The two are split geographically, with the roloway to the east and the Diana to the west, which has an almost identical range to another species of red colobus.
Western Red Colobus | Piliocolobus badius
The Western Red Colobus is from the same genus as its Zanzibar cousin and, although the pelage is quite different, also has lighter skin around the nose and mouth. These monkeys are almost strictly arboreal, being found high up in the forest canopy and rarely descend to the forest floor. They live in large multi-male multi-female groups numbering between 20 to 80 individuals but unlike some of the species we’ve explored it is the females that leave the natal group and males that remain in theirs for life. These monkeys are hunted both by chimpanzees and leopards as well as being part of the bushmeat trade and are currently listed as endangered.
The Western Red Colobus is the last monkey we’ll discuss that is found in tropical forest as we move further north into the tropical grasslands that border the Sahara.
Patas Monkey | Erythrocebus patas
Given this ecological preference, the Patas Monkey is classed as terrestrial and well-adapted for life on the ground, although they can and do climb trees to sleep and to find food such as birds’ eggs. Their long limbs are more suited to terrestrial locomotion and facilitate surprisingly fast running speeds of up to 55 km per hour (34.2 mph). The colouration of their pelage is also quite unique with a mixture of red, which and black fur and, although I barely found a photo to support this, is yet another species of primate with a blue scrotum. Patas monkeys are one of the largest animals on this list and are highly sexualy dimorphic with females weighing up to 15 lbs (6.8 kg) and males almost double the weight at just under 30 (13.2 kg / 29 lbs).
The range of the Patas monkey is one of the largest on this list, stretching almost the width of the continent and sits just below one of the most spectacular areas in Africa.
North Africa is arguably the most unique region of the continent, characterised ecologically by the largest non-polar desert in the world, the Sahara, measuring 9,200,000 sq km (3,552,140 sq mi), which is larger than the entire contiguous United States. This area is not completely uninhabitable however, with many species of animal calling this barren land their home.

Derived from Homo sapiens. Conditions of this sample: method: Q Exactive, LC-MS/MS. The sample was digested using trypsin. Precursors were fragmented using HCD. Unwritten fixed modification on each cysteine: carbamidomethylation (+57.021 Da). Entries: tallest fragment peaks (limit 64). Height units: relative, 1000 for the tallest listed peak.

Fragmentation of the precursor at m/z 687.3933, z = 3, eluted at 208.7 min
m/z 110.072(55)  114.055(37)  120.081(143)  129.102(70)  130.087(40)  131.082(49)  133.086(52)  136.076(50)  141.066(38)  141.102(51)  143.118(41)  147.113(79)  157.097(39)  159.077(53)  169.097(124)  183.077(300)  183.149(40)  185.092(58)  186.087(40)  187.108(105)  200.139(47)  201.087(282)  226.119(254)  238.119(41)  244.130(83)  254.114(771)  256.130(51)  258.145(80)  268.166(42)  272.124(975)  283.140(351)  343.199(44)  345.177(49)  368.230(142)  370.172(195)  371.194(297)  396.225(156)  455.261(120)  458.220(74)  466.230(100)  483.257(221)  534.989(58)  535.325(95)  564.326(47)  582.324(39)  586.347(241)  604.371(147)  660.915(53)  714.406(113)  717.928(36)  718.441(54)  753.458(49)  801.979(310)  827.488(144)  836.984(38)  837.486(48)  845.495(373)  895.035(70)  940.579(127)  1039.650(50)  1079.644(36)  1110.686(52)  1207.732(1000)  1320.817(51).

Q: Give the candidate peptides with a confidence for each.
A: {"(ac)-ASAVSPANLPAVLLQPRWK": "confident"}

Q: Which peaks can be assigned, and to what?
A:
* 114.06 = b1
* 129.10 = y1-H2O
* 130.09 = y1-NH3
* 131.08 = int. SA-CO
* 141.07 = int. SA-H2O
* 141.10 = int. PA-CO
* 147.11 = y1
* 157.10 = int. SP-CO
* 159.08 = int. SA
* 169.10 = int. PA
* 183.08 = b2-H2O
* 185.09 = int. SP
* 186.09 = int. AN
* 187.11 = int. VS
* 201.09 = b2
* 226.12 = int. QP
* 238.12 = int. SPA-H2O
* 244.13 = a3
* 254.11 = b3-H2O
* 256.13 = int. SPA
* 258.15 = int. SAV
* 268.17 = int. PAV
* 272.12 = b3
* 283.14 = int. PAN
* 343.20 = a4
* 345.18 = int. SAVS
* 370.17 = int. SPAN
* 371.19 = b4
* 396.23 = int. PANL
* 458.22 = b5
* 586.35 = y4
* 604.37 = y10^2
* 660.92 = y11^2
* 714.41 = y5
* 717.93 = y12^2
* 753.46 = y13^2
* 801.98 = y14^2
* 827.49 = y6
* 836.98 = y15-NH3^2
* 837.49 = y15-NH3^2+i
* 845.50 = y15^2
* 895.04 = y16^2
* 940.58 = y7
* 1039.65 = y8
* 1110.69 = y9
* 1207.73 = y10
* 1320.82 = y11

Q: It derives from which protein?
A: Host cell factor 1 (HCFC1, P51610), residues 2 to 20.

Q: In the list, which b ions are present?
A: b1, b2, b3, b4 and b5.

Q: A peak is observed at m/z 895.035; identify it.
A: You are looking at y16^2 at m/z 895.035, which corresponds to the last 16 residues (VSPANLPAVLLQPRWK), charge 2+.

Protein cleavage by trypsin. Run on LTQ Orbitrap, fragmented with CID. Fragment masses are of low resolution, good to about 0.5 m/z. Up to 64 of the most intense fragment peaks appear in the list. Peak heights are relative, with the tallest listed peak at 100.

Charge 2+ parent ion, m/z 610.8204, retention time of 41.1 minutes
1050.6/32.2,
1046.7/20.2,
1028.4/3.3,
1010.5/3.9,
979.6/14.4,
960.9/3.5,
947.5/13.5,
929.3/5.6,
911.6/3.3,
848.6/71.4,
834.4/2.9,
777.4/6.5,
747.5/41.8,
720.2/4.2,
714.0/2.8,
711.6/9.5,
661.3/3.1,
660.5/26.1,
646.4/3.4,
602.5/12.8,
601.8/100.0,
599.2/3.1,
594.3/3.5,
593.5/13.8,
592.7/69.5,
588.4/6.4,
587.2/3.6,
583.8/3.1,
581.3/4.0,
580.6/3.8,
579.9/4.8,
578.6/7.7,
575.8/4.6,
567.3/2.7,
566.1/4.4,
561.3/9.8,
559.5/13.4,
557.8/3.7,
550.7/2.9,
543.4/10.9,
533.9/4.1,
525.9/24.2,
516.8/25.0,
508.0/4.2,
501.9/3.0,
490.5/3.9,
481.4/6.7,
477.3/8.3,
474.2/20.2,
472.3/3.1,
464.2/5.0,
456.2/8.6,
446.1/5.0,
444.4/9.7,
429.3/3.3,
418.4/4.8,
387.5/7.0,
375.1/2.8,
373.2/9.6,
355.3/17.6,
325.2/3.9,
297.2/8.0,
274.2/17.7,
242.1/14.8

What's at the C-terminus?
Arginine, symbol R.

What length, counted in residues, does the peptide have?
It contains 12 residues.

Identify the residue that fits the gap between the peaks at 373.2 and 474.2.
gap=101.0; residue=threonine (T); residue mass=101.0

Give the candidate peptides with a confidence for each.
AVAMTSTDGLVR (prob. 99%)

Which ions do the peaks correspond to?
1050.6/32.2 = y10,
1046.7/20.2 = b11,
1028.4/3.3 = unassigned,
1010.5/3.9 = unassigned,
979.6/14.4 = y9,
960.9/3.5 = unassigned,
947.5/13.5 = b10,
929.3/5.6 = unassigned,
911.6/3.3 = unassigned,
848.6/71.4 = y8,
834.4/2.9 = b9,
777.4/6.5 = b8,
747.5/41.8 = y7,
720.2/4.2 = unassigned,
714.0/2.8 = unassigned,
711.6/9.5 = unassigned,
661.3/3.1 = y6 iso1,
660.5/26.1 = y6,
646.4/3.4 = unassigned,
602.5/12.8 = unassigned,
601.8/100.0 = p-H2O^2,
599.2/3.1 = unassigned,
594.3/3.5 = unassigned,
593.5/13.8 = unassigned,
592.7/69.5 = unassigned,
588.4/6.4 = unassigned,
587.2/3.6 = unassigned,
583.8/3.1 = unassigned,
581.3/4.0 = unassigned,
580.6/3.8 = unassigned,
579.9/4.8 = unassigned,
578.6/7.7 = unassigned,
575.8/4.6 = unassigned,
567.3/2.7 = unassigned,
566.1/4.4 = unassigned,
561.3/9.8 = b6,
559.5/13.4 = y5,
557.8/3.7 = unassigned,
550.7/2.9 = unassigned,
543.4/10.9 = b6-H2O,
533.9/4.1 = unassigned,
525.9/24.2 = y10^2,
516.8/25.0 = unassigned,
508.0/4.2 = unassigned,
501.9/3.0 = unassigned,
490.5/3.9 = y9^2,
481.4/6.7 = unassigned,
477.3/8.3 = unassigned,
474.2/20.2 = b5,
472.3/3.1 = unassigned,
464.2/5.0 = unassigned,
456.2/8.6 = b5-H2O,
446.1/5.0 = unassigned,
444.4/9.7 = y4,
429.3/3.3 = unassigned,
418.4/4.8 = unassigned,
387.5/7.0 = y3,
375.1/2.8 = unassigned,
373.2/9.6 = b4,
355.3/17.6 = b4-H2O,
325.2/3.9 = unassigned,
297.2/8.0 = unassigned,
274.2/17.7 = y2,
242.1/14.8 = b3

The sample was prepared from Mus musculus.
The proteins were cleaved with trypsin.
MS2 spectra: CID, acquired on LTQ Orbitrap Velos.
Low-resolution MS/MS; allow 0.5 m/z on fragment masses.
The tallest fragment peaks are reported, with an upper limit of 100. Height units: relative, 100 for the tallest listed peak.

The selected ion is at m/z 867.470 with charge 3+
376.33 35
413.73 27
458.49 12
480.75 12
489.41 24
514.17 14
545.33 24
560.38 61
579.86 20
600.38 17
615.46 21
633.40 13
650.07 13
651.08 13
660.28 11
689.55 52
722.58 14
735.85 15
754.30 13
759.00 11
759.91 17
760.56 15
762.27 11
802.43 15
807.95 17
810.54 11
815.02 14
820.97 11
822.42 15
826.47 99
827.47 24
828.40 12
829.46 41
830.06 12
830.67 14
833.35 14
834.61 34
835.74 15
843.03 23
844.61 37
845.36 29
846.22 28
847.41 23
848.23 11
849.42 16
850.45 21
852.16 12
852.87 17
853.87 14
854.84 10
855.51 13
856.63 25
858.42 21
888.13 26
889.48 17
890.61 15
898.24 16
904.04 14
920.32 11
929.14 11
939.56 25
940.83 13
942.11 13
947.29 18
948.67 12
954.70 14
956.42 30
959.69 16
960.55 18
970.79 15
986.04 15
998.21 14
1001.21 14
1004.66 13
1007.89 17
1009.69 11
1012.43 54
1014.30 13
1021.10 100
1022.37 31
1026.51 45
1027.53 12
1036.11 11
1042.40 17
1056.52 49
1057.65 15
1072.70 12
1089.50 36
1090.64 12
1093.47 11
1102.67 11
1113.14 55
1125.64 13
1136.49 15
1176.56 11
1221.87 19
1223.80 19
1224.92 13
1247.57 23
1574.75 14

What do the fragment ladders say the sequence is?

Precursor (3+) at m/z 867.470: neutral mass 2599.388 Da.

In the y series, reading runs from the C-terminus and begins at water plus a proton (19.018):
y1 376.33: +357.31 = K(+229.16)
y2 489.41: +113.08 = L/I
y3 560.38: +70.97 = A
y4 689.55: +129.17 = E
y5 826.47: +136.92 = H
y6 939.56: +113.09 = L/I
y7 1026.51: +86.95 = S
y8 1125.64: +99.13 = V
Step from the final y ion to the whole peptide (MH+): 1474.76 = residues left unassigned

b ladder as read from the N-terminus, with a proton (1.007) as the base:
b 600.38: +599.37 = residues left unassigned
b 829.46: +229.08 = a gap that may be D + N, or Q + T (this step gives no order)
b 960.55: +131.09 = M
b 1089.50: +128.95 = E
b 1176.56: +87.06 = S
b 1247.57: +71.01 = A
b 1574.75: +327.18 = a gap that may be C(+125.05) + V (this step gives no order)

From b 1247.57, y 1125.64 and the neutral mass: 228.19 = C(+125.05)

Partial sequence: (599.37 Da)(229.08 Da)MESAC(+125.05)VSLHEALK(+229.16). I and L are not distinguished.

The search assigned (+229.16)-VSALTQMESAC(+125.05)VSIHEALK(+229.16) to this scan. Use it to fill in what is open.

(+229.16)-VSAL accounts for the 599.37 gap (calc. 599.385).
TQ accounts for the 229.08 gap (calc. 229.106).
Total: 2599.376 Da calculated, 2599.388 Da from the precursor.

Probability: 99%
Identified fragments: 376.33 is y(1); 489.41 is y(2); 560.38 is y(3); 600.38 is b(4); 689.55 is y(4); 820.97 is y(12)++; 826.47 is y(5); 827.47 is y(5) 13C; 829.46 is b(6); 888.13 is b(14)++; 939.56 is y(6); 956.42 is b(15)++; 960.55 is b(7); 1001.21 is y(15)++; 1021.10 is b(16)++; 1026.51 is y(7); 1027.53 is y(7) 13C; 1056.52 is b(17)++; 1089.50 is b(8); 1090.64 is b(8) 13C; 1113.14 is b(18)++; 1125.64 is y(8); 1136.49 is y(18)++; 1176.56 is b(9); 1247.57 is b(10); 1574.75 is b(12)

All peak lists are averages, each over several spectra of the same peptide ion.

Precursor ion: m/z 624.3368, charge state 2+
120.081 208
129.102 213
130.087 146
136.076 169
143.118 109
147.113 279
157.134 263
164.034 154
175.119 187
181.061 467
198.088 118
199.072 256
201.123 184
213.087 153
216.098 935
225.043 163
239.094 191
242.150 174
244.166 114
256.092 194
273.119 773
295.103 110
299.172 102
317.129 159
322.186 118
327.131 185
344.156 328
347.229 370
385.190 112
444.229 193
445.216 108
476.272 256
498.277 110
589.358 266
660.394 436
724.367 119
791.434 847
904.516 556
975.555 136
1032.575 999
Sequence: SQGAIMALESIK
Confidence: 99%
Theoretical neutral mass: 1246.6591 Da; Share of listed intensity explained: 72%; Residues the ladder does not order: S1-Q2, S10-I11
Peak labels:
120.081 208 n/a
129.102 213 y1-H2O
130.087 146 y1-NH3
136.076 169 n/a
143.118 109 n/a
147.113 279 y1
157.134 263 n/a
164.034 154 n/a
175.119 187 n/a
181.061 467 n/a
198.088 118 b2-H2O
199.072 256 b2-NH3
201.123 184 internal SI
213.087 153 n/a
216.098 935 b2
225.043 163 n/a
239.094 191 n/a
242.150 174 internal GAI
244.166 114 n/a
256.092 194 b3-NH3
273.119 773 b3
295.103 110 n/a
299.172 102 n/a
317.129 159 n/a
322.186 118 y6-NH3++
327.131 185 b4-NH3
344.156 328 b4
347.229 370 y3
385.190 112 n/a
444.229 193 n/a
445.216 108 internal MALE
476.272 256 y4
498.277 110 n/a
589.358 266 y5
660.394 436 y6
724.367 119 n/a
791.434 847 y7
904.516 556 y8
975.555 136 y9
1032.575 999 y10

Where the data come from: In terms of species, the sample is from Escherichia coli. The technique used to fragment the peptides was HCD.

This region also features the Atlas mountains, which rise over 13,500 ft (4,167 metres / 13,671 ft) and play host to our final African monkey species.
Barbary Macaque | Macaca sylvanus
The Barbary macaque is the only monkey species on the continent to abide north of the Sahara and the only non-human primate present in the wild in Europe, with a small introduced population residing in Gibraltar. At up to 35 lbs (16 kg) they are larger than any species previously discussed and have thick fur, allowing them to live at altitudes of up to 8,530 ft (2,600 m). Another distinguishing characteristic is the almost total lack of a tail, which is more of a stump in this species and referred to as a ‘vestigial’ tail. These monkeys mate in November and December and after a gestation period of 160 days, give birth, usually to a single offspring, between April and June. Once mature, females have an interbirth interval of between 13 to 36 months and live on average 22 years in the wild.
New England Primate Conservancy, Animal Diversity, Wisconsin National Primate Research Center, Encyclopaedia Britannica, IUCN Red List, Wikipedia, Vervet monkey scrotum colour, Blue monkey pelage variation, Zanzibar red colobus study, De Brazza’s monkey social structure, Monkey monogamy, Talapoins, Western red colobus & Barbary macaque.